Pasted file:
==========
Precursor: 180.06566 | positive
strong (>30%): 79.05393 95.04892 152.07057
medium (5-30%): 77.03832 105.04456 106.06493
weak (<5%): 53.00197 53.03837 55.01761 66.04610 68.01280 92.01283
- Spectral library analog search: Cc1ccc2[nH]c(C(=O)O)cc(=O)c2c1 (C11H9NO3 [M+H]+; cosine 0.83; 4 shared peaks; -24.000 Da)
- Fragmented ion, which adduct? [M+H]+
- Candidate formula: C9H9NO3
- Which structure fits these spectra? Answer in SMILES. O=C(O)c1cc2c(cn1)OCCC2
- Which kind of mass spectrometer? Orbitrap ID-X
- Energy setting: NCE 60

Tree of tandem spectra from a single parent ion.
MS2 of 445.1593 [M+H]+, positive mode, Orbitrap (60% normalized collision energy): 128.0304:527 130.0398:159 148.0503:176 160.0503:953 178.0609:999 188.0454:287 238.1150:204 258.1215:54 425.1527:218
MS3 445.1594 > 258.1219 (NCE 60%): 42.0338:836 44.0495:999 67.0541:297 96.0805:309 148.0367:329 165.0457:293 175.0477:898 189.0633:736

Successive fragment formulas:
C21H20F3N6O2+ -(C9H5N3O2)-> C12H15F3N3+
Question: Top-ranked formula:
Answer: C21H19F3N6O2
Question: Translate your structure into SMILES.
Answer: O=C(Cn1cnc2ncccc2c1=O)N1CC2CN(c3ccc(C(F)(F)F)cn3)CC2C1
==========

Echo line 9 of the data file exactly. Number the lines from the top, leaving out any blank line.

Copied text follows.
- Which kind of mass spectrometer? Orbitrap ID-X